Tuesday, January 2, 2024

From the Children of the Hebrews

וַתֹּאמֶר מִיַּלְדֵי הָעִבְרִים זֶה

It would seem that the pronunciation of the word מילדי is quite crucial. Obviously, when pronounced correctly, it means "from the children of the Hebrews." However, suppose it were to be erroneously pronounced מְיַלְדֵי. Wouldn't that mean "the midwives?" (or, midhusbands, per Michael's comment.) Admittedly, that wouldn't make much sense in context and perhaps need not be corrected. But certainly something to be mindful of.

See the comments.


Michael Koplow said...

Wouldn't it actually mean "midhusbands" (so to speak)?

Shtikler said...

Ah, you mean because it is מילדי as opposed to מילדות. Good point.

Anonymous said...

That depends if you pronounce the יל syllable as a closed syllable or not. If you pronounce it as a closed syllable, there is a big difference, because the word for midwives is מְיַלְּדֵי with a dagesh in the ל.

Shloime said...

Not much of a difference in the reading, because the Minchas Shay (Ma'amar Hama'arich) says that a shevo before a yud is read as a Chirik anyway.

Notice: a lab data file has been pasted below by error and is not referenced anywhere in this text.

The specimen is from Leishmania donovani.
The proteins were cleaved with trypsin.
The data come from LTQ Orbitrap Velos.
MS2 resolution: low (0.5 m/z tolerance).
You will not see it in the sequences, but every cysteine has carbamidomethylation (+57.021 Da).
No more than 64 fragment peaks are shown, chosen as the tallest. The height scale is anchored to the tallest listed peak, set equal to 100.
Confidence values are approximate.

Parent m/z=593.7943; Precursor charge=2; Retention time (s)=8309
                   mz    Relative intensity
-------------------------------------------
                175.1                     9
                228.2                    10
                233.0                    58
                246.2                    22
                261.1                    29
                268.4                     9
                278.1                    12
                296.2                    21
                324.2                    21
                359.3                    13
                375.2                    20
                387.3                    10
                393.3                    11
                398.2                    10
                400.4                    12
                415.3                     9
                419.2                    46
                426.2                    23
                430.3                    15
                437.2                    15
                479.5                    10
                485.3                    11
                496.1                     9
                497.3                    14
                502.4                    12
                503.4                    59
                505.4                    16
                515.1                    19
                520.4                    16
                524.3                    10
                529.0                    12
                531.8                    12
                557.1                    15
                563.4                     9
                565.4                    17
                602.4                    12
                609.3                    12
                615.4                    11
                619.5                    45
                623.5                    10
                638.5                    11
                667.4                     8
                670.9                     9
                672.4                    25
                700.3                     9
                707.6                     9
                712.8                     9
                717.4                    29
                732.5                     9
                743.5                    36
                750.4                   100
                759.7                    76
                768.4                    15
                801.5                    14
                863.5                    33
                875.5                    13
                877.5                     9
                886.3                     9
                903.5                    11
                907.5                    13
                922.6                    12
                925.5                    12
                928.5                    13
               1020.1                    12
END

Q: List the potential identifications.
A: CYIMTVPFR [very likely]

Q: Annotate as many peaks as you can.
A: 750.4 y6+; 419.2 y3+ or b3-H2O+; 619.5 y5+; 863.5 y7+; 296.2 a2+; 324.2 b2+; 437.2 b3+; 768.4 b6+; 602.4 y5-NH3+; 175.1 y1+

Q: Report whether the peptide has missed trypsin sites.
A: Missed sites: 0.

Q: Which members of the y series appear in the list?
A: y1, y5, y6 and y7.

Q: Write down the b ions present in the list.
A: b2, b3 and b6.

MG said...

IMHO it's the dagesh chazak in the yud that's important, and would make the difference between the two meanings, especially in light of Shloime's comments.
I know, I know: most people are not makpid on dagesh chazak. But then again, most people are not makpid on dikduk. I would hope that those who read this blog do indeed care.

ELIE said...

לפי מה שאני שומע
זה בדרך כלל הפוך
יש קוראים בעיקר אם באו מארצות הברית שקוראים חירק במקום שווא
למשל במלה מֵעַל
עלולים לקרוא
מייאל MIYAL
אבל אם קרא מילדי בשווא במקום חירק
אינני בטוח שצריך להחזיר אותו
אלא אם כן המתקן עומד ליד הקורא
ומתקן אותו בשקט

Art Roth said...

I don't believe the premise that a correction is not necessary when the error doesn't make sense in context. By that argument, the more nonsensical the error, the less need there would be to correct it. Would anyone argue, to make an absurd example, that you wouldn't correct someone who said, "Vayashkeim Par`o babaqar" (instead of baboqer)? Note that there's is a disagreement between the Gr"a and others about a case where the word (in a vacuum) means something different from what's intended, but the whole phrase cannot be interpreted in an incorrect way even if context is ignored, i.e., the error is a different form of the same word (e.g., s"mikhut vs. non-s"mikhut). The most widely accepted practice as I understand it is to be maxmir l"khatxila and meiqil b"dieved. But I don't think there's any disagreement about something like מילדי, where the two possible meanings have no connection to each other at all.